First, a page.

Texas and TPPF sued the Biden administration after Eagle Pass officials declared a state of emergency in response to thousands of foreign nationals illegally entering Texas from Mexico in a few days, creating a humanitarian and public health and safety crisis. In response, Abbott surged Operation Lone Star border security resources to block illegal entry, including expanding installation of concertina wire.
The Biden administration has ordered Border Patrol agents to cut Texas’s concertina wire along the Rio Grande River. In the Eagle Pass area, they first cut Texas’s wire on Sept. 20.
Since then, “federal agents have developed and implemented a policy, pattern, or practice of destroying Texas’s concertina wire to encourage and assist thousands of aliens to illegally cross the Rio Grande and enter Texas,” Texas’ lawsuit alleges.
Border Patrol agents also “attach ropes or cables from the back of pickup trucks to ease aliens’ ability to illegally climb up the riverbank into Texas, … regularly cut new openings in the wire fence, sometimes immediately after Texas officers have placed new wire to plug up gaps in fencing barriers.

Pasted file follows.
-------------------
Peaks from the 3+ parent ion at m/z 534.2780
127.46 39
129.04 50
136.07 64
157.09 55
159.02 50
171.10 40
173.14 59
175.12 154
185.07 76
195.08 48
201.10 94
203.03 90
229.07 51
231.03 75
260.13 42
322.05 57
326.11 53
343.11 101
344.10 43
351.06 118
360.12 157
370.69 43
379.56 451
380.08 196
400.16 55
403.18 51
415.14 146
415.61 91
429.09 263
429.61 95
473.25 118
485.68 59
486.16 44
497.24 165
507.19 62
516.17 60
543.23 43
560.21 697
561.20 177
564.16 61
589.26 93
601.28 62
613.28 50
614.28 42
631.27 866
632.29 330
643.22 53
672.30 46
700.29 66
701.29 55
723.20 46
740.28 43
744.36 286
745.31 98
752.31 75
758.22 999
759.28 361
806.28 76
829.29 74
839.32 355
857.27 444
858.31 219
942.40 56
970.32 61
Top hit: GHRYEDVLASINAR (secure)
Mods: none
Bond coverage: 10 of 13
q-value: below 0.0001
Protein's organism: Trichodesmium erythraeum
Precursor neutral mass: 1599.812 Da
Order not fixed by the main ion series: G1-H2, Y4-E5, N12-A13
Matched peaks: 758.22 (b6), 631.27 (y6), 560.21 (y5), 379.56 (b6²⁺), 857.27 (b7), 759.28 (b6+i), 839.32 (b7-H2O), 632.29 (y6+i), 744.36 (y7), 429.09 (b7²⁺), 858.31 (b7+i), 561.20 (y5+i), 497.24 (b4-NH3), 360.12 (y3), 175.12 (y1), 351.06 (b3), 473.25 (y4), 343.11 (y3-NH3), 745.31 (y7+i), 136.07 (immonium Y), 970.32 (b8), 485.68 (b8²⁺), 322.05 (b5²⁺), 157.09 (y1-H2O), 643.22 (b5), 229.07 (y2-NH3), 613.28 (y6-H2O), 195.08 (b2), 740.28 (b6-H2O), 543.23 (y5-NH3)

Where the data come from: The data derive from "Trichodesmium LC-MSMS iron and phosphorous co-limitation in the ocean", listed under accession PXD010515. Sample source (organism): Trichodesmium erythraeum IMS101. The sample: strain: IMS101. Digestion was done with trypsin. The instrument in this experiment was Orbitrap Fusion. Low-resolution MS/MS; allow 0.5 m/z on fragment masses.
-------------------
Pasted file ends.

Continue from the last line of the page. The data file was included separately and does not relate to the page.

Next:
“By cutting Texas’s concertina wire, the federal government has not only illegally destroyed property owned by the State of Texas; it has also disrupted the State’s border security efforts, leaving gaps in Texas’s border barriers and damaging Texas’s ability to effectively deter illegal entry into its territory.”
The Biden administration has sued Texas over its marine barriers and is prepared to challenge Texas on that case and this one all the way to the U.S. Supreme Court.
Moses scheduled a preliminary injunction hearing for Nov. 7, 2023. The hearing will address “the intersection of: the private property rights of the persons consenting to the placement of the concertina wire on their land, the Plaintiff’s right to assist private property owners and avoid costs to the Plaintiff; and the Defendants’ responsibilities over national security and border security, and its powers to effectuate its duties, up to and including the destruction of private or state property.”
This is the third OLS-related lawsuit filed in the last couple of months. The first two were filed against Texas after Abbott ordered the installation of marine barriers in the Rio Grande River in Eagle Pass.
Texas National Guardsmen and women have also installed thousands of miles of concertina wire and large shipping containers along the riverbank in Eagle Pass, El Paso, Brownsville and other heavily trafficked areas.
In other parts of the border, Texas is continuing to build its first border wall. The Texas legislature just passed a bill authorizing allocating another $1.5 billion to fund it and other border barrier construction.